Shake vigorously with ice and strain into a cocktail glass. Garnish with a twist of lemon if desired.

[edit]me juice).


To fully address the subject of spirits and the craft of cocktails one should study the grain bill for each base, the chemistry of modifying agents and the sensory impact of each coloring and flavor ingredient. That’s too involved for this piece. I will, however, comment on two external attributes of the cocktail.



David Embury makes it clear that a cocktail should be well iced. In whiskey circles there’s a pretty heated debate over whether or not one should use ice to drink a fine whiskey. Purists argue that the melting ice dilutes the subtle flavor notes, thereby undermining the experience. There’s even a line of “whiskey stones” that one can keep in the freezer. You achieve a chill without watering down the flavor. Yes, I know sipping whiskey is a different sport than cocktails. Stay wih me.

I’m an “on the rocks” kind of guy, and not because I’m low-brow, which I most certainly am, but because I enjoy the evolving experience of  a drink with melting ice. I find it pleasant to start the ride by spiking my spirit with the full strength sting of a good Bourbon. As my mood warms and the ice melts, the drink moves from a sipping elixir to a more sizable gulp. It’s a process. That same principle can apply to cocktails.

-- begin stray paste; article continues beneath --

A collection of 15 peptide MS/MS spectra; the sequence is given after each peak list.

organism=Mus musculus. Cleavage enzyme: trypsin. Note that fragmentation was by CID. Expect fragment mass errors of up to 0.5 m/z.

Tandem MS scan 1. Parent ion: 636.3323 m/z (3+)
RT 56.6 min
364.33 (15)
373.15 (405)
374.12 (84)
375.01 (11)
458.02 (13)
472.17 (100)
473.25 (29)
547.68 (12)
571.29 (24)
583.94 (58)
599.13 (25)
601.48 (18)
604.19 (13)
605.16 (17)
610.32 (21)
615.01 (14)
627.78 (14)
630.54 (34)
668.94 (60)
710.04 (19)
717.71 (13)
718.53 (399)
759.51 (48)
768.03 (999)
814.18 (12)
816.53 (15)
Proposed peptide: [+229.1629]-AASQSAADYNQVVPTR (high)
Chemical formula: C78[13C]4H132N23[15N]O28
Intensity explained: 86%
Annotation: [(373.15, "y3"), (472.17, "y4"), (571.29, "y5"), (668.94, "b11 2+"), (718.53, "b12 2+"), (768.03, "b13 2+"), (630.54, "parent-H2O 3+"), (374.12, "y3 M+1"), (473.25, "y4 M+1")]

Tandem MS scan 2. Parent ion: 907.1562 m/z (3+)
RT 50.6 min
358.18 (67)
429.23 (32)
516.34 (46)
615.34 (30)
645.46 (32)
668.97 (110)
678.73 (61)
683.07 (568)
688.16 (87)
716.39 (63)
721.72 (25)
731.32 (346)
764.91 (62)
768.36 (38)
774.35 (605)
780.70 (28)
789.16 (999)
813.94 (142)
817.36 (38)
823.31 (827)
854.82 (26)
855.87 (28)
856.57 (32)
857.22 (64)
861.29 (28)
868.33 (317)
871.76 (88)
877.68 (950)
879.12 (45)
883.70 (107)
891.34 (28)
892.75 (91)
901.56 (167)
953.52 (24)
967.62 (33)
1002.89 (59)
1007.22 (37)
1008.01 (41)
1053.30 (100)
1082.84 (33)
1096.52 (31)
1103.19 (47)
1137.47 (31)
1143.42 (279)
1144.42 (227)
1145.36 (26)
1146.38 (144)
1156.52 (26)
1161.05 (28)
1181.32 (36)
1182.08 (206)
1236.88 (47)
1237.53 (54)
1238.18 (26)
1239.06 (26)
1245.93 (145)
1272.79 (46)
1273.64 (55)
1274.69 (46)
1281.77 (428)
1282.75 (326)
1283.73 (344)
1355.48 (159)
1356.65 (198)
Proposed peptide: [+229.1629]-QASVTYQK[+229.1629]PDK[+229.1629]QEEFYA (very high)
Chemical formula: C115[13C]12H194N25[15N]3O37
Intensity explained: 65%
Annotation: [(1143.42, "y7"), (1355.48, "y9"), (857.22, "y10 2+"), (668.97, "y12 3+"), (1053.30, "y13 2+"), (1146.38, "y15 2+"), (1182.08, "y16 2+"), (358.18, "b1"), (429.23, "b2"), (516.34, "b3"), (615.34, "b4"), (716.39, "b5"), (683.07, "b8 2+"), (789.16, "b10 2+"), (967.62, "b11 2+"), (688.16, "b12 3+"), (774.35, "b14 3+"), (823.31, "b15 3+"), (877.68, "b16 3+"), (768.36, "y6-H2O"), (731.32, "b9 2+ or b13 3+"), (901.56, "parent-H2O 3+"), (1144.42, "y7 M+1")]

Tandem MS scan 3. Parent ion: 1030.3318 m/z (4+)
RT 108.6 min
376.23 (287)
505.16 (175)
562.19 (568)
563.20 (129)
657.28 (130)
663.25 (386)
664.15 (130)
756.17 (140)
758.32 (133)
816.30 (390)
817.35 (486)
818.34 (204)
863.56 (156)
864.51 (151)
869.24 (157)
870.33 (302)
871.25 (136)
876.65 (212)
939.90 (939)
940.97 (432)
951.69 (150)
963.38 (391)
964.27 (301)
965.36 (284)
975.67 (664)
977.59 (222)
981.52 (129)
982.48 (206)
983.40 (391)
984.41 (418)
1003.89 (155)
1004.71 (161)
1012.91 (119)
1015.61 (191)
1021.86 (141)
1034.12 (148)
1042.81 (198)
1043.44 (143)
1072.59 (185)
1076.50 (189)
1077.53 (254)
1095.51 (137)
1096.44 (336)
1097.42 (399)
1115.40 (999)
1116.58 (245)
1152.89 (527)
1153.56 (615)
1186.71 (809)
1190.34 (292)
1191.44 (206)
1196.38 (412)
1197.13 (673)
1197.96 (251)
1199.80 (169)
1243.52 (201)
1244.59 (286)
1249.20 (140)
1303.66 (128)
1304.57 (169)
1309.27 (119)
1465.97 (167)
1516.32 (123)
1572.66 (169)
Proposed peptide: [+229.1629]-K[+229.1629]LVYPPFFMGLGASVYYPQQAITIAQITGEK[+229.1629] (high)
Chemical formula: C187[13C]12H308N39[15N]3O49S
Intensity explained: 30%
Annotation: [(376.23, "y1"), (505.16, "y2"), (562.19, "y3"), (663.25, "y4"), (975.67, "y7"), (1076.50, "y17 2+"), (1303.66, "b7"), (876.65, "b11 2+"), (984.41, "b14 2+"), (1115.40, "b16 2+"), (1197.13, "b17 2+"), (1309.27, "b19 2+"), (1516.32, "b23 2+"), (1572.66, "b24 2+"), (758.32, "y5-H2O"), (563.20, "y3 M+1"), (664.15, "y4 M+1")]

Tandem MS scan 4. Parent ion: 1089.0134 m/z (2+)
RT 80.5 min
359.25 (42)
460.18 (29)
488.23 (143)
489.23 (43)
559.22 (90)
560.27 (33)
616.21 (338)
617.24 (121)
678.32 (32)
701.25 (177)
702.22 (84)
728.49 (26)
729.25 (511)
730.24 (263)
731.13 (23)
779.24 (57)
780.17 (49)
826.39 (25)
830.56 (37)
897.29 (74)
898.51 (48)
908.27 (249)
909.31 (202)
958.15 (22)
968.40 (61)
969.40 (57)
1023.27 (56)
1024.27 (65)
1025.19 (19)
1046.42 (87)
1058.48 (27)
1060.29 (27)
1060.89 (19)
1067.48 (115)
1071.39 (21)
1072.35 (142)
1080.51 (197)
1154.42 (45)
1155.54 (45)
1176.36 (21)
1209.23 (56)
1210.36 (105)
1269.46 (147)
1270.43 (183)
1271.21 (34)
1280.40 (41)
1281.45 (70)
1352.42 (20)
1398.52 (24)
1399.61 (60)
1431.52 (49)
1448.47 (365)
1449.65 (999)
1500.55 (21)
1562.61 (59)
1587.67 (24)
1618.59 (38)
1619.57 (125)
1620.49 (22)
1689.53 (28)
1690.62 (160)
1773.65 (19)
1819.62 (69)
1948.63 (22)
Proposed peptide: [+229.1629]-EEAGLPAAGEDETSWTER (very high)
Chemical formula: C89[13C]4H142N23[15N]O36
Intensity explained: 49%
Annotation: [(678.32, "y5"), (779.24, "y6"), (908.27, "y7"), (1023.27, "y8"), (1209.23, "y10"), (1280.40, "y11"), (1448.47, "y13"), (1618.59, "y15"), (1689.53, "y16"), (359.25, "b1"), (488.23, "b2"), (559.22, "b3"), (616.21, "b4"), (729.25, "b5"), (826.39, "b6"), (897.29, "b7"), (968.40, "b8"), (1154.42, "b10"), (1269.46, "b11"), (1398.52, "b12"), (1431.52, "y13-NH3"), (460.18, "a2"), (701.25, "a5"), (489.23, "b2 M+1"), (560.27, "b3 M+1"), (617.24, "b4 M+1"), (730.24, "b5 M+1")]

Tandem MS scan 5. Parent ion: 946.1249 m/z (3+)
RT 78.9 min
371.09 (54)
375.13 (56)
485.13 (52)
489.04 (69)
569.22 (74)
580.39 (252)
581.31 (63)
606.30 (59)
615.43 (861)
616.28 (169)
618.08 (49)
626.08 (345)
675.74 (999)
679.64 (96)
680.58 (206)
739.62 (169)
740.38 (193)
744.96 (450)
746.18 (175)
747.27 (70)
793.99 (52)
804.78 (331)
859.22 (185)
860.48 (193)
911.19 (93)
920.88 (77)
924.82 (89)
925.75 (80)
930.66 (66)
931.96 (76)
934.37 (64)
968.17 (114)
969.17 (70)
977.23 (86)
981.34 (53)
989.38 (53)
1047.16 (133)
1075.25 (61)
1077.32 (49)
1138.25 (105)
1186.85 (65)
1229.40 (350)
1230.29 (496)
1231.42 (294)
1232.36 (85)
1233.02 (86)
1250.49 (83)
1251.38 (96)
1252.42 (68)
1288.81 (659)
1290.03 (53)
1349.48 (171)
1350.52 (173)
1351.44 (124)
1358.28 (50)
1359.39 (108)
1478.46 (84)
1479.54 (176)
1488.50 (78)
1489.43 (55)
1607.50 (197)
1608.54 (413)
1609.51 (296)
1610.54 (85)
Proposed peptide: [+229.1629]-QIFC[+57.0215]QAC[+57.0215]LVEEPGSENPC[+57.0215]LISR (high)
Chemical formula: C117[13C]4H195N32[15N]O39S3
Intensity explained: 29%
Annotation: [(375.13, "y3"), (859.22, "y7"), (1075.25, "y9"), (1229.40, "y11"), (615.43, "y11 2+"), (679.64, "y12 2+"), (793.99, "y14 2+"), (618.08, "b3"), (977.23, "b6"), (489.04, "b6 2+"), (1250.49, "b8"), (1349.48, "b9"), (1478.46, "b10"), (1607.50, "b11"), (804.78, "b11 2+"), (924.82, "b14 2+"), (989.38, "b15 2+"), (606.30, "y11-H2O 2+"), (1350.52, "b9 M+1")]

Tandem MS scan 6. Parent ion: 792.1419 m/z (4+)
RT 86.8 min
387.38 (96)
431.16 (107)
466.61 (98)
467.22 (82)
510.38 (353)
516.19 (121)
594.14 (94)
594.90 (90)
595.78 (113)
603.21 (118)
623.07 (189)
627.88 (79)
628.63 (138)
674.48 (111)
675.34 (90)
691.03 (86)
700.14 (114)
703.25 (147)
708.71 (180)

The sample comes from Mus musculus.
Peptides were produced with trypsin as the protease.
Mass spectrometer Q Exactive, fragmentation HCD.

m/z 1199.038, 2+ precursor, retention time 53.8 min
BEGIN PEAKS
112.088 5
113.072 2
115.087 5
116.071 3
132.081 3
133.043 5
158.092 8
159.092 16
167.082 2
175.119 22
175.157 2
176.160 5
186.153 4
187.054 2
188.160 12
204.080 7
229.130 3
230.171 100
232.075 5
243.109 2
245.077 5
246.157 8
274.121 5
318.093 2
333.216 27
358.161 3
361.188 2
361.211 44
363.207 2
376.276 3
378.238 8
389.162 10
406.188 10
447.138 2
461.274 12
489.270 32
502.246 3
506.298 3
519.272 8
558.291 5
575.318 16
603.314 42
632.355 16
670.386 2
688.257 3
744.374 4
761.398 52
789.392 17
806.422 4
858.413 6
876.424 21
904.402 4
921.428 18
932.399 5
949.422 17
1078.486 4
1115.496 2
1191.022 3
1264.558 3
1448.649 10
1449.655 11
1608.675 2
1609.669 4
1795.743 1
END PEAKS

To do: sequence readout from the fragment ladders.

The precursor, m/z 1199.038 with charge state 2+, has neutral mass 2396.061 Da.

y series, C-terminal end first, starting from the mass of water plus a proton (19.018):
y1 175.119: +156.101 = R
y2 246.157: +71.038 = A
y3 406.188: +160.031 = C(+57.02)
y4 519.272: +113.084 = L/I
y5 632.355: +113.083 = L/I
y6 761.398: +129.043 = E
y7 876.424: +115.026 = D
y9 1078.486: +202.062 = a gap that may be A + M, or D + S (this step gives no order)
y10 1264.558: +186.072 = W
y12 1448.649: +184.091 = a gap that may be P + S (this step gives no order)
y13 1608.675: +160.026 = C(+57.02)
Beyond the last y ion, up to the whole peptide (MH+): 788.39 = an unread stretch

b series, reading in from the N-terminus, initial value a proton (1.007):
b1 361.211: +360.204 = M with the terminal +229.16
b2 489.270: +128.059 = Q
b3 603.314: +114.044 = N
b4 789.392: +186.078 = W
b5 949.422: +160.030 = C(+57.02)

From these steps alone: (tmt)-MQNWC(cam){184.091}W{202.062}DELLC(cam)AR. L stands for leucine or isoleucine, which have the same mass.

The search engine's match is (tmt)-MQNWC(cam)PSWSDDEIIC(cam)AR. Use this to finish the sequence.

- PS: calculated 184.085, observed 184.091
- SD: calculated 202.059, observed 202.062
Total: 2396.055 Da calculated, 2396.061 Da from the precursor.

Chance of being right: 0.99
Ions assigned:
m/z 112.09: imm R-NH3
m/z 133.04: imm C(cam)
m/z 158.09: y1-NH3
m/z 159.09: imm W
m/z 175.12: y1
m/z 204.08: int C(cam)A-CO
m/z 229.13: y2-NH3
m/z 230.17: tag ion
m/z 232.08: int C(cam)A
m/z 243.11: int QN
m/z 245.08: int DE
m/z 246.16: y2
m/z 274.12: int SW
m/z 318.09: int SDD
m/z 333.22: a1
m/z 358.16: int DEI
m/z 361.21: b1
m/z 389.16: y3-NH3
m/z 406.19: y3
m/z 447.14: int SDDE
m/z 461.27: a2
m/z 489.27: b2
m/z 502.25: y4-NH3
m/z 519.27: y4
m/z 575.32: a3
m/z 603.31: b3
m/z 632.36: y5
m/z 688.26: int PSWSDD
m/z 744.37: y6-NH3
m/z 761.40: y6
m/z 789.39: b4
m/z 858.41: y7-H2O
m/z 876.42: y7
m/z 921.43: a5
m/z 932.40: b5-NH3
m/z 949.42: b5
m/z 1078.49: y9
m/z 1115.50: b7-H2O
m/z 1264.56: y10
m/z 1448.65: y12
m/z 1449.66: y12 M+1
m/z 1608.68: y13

Recently Ice has become a front line weapon in the arms race of mixology showmanship. It started with large 1.5" square blocks of ice. The theory being, the larger mass retains it's temperature longer thereby slowing the melt and reducing the dilution, still providing a palatable chill. Pretty cool. Very quickly that grew into a fad of flavored ice cubes. The best local examples are at Lena. The execution can be hit or miss. I absolutely loved the peach fruit sphere used to chill a drink. It became a delicious dessert. Conversely, I was unsettled sucking on a spent lce cube that contained lime-mint juice.  The “Rad or Fad” jury is till out.